Enhancement of myoblast microencapsulation for gene therapy Academic Article uri icon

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abstract

  • One method of nonviral-based gene therapy is to implant microencapsulated nonautologous cells genetically engineered to secrete the desired gene products. Encapsulating the cells within a biocompatible permselective hydrogel, such as alginate-poly-L-lysine-alginate (APA), protects the foreign cells from the host immune system while allowing diffusion of nutrients and the therapeutic gene products. An important consideration is which kind of cells is the best candidate for long-term implantation. Our previous work has shown that proliferation and differentiation of encapsulated C2C12 myoblasts in vitro are significantly improved by inclusion of basic fibroblast growth factor (bFGF), insulin growth factor II (IGF-II), and collagen within the microcapsules ("enhanced" capsules). However, the effects of such inclusions on the functional status of the microcapsules in vivo are unknown. Here we found that comparing the standard with the enhanced APA microcapsules; there was no difference in the rates of diffusion of recombinant products of different sizes, that is, human factor IX (FIX, 65 kDa), murine IgG (150 kDa), and a lysosomal enzyme, beta-glucuronidase (300 kDa), thus providing a key requirement of such an immunoprotective device. Furthermore, the creatine phosphokinase activity and myosin heavy chain staining (markers for differentiation of the myoblasts) and the cell number per capsule in the enhanced microcapsules indicated a higher degree of differentiation and proliferation when compared to the standard microcapsules, thus demonstrating an improved microenvironment for the encapsulated cells. Efficacy was tested in a melanoma cancer tumor model by treating tumor induced by B16-F0/neu tumor cells in mice with myoblasts secreting angiostatin from either the standard or enhanced APA microcapsules. Mice treated with enhanced APA-microcapsules had an 80% reduction in tumor volume at day 21 compared to a 70% reduction in those treated with standard APA-microcapsules. In conclusion, enhancement of APA microcapsules with growth factors and collagen did not adversely affect their permeability property and therapeutic efficacy. However, the enhanced differentiation and viability of the encapsulated myoblasts in vivo should be advantageous for long-term delivery with this method of gene therapy.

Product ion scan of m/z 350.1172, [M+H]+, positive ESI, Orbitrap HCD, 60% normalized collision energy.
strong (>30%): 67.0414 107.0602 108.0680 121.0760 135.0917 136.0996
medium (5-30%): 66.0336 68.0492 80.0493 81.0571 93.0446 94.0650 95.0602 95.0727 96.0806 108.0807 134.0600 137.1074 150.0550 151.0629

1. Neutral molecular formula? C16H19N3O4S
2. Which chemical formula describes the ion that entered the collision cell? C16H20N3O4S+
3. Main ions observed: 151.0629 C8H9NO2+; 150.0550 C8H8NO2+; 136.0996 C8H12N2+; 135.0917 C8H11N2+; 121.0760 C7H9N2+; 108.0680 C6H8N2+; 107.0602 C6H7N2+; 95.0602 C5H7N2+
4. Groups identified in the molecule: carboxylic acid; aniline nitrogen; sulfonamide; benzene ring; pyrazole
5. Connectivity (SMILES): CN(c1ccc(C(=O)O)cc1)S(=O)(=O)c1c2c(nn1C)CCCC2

publication date

  • May 2006